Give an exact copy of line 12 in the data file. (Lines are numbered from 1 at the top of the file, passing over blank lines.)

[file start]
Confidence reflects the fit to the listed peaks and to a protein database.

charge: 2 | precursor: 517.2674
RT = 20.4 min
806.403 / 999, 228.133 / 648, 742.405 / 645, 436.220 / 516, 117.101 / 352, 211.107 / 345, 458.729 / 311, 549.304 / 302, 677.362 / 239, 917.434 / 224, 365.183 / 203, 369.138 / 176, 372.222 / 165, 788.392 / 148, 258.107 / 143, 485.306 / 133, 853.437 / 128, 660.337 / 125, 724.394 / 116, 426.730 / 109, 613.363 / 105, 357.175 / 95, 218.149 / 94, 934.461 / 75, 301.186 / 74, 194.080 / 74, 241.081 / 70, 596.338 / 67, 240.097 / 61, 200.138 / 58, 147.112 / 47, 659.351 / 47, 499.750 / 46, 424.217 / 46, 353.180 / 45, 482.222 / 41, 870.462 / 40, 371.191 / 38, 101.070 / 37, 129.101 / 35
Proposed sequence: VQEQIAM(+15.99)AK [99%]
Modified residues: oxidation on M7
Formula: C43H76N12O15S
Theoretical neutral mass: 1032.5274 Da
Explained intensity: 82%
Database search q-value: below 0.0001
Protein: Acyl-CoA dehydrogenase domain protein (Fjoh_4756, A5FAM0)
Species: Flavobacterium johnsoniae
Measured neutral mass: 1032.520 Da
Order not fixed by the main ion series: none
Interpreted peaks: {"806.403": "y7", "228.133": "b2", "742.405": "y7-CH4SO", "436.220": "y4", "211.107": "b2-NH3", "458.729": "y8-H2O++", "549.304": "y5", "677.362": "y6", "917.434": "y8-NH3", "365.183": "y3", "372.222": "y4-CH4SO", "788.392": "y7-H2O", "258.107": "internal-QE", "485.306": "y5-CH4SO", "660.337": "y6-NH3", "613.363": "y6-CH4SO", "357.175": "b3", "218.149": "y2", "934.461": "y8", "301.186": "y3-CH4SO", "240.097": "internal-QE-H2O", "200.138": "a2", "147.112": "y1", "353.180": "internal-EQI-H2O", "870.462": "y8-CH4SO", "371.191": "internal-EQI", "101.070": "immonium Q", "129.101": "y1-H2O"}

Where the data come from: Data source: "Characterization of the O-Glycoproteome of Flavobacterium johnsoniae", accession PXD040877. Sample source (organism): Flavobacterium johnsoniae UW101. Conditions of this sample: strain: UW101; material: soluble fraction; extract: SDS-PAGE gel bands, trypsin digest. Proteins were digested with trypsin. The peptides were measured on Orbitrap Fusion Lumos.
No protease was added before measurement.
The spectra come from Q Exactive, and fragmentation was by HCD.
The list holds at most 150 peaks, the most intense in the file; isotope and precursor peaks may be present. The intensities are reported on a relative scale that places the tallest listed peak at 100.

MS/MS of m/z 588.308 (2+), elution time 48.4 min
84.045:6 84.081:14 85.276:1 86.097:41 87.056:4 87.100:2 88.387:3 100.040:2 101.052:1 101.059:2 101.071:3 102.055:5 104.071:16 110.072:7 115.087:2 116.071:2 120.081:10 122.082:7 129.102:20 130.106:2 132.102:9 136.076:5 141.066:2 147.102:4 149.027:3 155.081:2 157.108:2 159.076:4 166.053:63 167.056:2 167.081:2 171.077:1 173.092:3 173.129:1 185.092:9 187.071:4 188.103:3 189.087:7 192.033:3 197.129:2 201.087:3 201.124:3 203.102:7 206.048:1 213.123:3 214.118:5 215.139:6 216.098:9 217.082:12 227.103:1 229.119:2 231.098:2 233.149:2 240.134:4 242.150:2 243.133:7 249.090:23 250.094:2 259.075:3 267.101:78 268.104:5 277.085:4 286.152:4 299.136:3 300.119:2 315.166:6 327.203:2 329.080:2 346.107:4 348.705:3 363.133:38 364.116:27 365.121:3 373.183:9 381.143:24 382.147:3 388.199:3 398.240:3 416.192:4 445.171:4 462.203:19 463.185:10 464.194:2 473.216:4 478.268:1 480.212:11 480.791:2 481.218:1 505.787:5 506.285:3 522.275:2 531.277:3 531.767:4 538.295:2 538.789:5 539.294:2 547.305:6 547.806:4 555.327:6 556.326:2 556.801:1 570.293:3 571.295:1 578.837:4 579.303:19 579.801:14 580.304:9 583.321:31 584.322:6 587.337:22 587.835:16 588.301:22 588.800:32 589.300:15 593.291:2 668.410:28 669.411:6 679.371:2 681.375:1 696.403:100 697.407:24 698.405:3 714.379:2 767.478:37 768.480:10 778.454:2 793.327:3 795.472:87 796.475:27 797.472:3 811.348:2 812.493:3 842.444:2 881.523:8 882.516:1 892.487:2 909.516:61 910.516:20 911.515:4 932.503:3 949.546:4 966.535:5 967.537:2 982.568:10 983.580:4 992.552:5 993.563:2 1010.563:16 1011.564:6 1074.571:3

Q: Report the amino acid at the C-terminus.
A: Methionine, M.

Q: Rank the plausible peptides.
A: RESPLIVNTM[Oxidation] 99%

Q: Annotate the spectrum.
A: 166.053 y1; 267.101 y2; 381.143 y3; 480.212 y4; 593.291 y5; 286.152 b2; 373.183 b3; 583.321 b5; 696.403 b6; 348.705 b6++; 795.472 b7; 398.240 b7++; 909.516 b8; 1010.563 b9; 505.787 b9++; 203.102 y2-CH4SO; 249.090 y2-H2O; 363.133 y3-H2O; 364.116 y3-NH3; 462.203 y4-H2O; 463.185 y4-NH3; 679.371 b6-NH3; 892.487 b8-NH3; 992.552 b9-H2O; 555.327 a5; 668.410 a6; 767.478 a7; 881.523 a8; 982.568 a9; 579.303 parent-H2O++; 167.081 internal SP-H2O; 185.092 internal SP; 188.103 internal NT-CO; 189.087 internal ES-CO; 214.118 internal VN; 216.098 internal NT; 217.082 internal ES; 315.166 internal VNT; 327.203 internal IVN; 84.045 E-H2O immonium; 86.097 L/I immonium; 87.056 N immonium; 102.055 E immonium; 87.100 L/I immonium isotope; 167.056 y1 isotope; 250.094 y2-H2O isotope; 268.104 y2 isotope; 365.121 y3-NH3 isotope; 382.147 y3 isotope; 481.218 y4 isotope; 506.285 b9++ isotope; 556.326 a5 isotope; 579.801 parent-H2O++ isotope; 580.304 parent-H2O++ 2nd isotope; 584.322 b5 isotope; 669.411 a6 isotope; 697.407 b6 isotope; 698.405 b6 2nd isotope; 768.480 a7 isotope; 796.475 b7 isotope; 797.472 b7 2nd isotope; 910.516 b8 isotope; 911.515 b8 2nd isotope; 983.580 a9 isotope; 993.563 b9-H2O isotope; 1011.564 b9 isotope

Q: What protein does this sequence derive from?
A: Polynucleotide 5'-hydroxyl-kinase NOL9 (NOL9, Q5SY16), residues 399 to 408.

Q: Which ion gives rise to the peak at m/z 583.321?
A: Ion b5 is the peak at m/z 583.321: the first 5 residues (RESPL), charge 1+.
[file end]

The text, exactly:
Species: Flavobacterium johnsoniae